Date: Thu, 12 Mar 1998 01:53:25 -0600
From: Mike Salovesh t20mxs1[AT SYMBOL GOES HERE]CORN.CSO.NIU.EDU
Subject: Re: Dialect geography (WAS: GREASY/GREAZY)

frank abate wrote:

Carol Andrus said:

I got a really interesting film about
American language, I think it was from the FBI. It said: that a person who
had been raised for the first 10-12 years in one place in the US could be
identified within 150 miles of that place of origin by his/her speech.
There was a list of words to read. It gave examples of: greasy/greazy;
marry/Mary/merry; adult/adult; those are a few I remember. I put this in
because of greasy/greazy, which triggered my memory.


I'd be interested to know if the FBI (if it was them) still uses dailect
geography as evidence, and whether this stemmed from Labov's work.

Anyone know? Is there a list of "shibboleth" words that still works in
determining place of origin?

Frank Abate
OUP US Dictionaries

The work came from Henry Lee Smith, not Labov. It's an impressive
stunt, but really just a simple exercise in dialect geography. There's
no reason to think it couldn't be done today using just about the same
distinctive sets of words Smith used, perhaps with minor modifications.

Back in the 1940s, Smith had a radio program called "Where are you
from?" On the program, he would hand a written list of twenty sets of
words to a guest, who would be asked to read them. Smith would then try
to determine where the guest had learned to speak English. (Notice that
I said "determine", not "guess". He was using truly diagnostic items
based on good dialect geopgraphy.) In puzzling cases he used an item or
two from a short list of supplementary words, as I recall.

Most of the time, Smith would come within 50 (not 150) miles of the
place where Englilsh was learned. For most cities east of the
Mississippi, he was able to zero in on specific neighborhoods.
Sometimes he would get stuck and have to specify a line on a map
(example: a line from Indianapolis, Indiana to Columbus, Ohio) and say
that the guest came from within 50 miles of that line. (The line,
obviously, would be an isogloss line marking a major dialect boundary.
My example was not chosen casually: there's a dialect boundary somewhere
close to that general line.)

Smith had his greatest success with those who had lived in one U.S.
locality for the first dozen years of life or so, but he sometimes was
able to point to origins for people who had moved from their original
dialect area to another.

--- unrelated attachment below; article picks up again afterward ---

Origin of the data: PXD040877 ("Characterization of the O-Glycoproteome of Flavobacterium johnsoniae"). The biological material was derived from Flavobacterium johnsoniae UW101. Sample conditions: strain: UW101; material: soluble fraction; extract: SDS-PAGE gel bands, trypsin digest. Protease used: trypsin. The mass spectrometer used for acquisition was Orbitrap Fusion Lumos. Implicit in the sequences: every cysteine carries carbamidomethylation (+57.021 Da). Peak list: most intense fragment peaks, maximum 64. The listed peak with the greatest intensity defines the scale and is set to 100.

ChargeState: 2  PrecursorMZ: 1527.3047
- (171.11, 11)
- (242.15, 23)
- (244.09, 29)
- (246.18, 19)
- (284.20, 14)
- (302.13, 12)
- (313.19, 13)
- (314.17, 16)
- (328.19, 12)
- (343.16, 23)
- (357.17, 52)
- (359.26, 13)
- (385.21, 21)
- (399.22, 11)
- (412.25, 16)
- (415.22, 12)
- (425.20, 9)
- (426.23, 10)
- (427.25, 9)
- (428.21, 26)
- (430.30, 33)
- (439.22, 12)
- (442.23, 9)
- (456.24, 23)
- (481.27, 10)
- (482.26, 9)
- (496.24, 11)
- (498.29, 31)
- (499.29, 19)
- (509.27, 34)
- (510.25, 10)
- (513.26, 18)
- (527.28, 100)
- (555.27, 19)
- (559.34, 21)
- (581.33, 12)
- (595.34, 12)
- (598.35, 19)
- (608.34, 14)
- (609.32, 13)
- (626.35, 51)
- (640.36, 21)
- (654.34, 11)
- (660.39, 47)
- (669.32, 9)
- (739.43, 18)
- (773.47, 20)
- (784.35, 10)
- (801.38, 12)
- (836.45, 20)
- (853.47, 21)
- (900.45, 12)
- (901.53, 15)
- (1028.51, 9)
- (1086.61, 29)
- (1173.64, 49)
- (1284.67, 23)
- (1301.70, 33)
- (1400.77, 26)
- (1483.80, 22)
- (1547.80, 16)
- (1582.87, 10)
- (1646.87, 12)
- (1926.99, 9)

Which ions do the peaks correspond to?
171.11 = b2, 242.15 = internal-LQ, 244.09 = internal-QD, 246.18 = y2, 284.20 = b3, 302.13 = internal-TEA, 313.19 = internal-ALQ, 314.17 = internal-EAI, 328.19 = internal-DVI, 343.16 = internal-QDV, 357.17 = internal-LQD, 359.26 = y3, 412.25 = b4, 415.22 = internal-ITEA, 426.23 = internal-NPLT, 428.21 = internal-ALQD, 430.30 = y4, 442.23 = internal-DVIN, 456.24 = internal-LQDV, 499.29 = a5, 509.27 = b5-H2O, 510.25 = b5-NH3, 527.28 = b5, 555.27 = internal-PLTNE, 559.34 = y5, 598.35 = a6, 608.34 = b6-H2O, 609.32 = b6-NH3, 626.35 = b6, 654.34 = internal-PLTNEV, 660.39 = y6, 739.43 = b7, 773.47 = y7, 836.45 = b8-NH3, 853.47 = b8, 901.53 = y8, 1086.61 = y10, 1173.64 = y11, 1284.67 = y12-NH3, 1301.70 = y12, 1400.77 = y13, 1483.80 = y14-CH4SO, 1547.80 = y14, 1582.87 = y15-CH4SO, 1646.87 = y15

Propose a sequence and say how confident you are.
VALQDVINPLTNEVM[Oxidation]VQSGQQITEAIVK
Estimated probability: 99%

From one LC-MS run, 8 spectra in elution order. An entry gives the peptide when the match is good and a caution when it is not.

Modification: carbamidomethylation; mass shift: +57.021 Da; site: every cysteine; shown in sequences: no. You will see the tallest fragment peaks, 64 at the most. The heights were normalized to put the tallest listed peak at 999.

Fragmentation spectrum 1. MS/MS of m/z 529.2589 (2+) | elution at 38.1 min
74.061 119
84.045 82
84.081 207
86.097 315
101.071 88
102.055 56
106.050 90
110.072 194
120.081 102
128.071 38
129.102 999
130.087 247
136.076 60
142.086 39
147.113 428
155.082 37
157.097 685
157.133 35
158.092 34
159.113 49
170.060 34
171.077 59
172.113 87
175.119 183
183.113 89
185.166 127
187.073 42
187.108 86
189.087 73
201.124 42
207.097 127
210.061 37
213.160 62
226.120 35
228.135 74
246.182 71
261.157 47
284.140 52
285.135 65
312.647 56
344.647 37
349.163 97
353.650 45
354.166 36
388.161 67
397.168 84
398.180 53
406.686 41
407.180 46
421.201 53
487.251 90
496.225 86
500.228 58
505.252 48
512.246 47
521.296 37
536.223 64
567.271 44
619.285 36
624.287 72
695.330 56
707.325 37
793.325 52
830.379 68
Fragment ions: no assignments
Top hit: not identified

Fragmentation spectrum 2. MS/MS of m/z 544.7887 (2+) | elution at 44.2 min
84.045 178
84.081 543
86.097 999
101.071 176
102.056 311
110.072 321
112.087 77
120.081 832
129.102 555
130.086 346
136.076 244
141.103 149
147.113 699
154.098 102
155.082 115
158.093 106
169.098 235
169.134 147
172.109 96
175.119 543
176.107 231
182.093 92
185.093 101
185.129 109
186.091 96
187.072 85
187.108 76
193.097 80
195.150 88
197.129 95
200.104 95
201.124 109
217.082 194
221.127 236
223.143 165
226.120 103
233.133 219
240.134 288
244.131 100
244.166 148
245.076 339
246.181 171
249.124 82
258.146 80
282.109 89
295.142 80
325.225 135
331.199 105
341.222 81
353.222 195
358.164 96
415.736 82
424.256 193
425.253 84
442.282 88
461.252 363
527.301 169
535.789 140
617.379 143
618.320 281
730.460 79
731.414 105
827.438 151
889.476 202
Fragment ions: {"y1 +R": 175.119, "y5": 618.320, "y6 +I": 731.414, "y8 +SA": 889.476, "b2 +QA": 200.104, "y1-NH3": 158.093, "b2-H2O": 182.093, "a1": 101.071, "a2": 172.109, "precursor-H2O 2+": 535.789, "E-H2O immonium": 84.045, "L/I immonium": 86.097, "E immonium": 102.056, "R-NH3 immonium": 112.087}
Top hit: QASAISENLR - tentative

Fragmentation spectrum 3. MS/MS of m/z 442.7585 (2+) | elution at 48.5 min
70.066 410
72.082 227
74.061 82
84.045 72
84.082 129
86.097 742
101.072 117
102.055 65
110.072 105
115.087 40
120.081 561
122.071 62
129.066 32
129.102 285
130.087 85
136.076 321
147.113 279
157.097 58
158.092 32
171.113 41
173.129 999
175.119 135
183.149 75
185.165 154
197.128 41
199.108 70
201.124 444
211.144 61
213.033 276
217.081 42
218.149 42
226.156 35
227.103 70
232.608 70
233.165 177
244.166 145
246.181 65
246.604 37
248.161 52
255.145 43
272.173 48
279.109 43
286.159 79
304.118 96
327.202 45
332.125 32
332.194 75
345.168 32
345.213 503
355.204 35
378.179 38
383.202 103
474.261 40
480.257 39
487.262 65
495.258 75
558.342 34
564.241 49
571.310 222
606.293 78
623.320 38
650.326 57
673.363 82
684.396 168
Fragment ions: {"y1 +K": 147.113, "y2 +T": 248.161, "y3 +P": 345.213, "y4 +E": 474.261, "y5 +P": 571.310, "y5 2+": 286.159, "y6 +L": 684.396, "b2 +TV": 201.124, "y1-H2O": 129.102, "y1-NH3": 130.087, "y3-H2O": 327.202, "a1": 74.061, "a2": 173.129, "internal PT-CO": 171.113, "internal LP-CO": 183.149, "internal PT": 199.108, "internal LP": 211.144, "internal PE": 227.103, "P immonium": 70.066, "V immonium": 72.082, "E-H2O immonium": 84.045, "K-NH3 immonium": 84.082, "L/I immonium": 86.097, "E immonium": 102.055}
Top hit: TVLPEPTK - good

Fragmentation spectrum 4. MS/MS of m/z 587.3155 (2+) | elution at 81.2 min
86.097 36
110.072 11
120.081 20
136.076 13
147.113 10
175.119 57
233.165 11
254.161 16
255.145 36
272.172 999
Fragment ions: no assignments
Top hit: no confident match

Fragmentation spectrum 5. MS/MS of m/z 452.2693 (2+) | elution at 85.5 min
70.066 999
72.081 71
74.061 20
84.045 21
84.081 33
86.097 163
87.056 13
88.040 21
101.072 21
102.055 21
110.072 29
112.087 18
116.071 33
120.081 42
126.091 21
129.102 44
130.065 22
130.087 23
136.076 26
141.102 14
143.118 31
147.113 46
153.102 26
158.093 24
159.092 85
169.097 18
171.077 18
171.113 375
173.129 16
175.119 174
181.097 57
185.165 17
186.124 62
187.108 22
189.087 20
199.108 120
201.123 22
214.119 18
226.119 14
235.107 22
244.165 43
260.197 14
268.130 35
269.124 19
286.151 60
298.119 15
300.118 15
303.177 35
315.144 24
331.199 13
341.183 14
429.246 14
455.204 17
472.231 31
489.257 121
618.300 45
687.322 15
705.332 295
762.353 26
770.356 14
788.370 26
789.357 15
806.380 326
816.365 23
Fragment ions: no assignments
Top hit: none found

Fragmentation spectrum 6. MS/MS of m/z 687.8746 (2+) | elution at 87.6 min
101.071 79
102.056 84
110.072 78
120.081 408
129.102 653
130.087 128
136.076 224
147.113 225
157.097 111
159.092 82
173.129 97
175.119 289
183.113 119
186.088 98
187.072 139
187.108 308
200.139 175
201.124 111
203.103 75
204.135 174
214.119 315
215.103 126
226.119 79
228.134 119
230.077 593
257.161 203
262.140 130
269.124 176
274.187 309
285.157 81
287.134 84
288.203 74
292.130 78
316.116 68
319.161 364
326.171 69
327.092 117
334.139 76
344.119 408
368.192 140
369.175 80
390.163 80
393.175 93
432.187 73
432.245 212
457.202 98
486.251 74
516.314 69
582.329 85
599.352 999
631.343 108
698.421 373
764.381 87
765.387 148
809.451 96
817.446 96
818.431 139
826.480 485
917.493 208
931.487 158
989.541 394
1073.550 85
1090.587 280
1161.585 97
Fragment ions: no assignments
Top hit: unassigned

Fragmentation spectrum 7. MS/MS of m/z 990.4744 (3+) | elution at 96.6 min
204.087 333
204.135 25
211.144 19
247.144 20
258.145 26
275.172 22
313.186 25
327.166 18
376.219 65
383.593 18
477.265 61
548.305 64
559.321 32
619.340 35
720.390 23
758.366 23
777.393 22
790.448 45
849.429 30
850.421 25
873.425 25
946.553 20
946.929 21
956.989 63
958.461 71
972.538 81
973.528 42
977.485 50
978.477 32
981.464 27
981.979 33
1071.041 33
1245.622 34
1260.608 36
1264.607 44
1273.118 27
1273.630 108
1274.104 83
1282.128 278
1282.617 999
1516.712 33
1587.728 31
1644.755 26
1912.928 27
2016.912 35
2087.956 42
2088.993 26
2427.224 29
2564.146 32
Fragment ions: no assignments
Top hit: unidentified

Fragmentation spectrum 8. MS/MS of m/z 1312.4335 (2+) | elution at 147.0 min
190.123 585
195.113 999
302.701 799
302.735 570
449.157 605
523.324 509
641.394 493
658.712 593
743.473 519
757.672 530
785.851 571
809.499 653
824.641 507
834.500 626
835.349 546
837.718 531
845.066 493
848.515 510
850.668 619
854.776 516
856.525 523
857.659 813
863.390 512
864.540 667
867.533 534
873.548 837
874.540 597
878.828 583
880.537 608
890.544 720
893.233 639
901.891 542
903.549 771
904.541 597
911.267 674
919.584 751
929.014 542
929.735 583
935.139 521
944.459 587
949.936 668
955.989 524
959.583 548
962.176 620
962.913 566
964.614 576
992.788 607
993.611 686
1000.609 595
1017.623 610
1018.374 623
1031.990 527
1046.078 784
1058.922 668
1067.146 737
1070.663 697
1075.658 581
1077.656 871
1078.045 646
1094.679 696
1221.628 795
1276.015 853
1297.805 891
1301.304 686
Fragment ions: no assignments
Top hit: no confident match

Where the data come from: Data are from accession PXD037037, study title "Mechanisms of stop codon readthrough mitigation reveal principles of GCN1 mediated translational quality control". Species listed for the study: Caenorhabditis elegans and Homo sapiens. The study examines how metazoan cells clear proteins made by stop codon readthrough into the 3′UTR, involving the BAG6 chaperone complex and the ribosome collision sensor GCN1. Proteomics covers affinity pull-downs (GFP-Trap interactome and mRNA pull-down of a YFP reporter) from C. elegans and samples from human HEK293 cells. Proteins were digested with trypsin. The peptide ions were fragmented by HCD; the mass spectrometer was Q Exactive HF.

"Where are you from?" moved to TV, in the early years when programs were
broadcast live to local audiences only. In a process called "Kinescope",
the local broadcast would be recorded off air on movie film. The
duplicated films were then moved physically to stations in other parts
of the country for later broadcast. For all I know, some of those
Kinescopes may still be archived somewhere. Smith also made a series of
16 mm. educational films on linguistics and dialect geography. (In the
films, he looked and sounded amazingly like Jack Lemmon.) I'll bet that
the "FBI" film was either out of Smith's film series or an old Kinescope
of his program.

I don't remember much of Smith's list, either, but I agree with Carol
Andrus that it
included greasy/greazy and marry/merry/Mary. (I'm not sure about
"adult".) Another set included cot/caught (with "bought" in there
somewhere); I remember "dog" as a stray item from the list, too.

To illustrate the general principles, look at the "marry/merry/Mary"
set. West of the Appalachian mountains those are homonyms. To the
east, the distribution gets complex; at its most differentiated, the set
is consistently pronounced as three phonemically distinct words. Those
who have two distinct pronunciations usually distinguish Mary from the
other two. I've forgotten the exact distribution pattern, but the words
associated with the three spellings neatly subdivide the territory from
Pennsylvania up through Maine into a diagnostsic checkerboard.

I met Haxey Smith around 1957, or perhaps a little later. "Where are
you from?" was but a memory by then, but he still carried a card in his
wallet containing his test sets. At a cocktail party (associated with a
meeting of LSA), he was prevailed upon to give a demonstration -- which
he did, beautifully, until he handed me the card.
I was strictly honest in my reading; he concluded that I spoke
Bloomfield's SAM
(Standard Average Midwestern English) but could not zero in much closer
than that.
That was no surprise: from about age 8 through when I was 15, I had a
series of voice coaches, singing teachers, and "elocution" teachers
working on converting me from normal human speech to Formal Platform
English and/or Singers' Standard. They pretty much succeeded, and I
never fully recovered.

That's a terrible affliction. My wife says I sound like I'm delivering
a lecture when I think I'm making love talk in bed. (Luckily, she
thinks that's endearing.
Some of the time.)

-- mike salovesh salovesh[AT SYMBOL GOES HERE]
anthropology department
northern illinois university PEACE !!!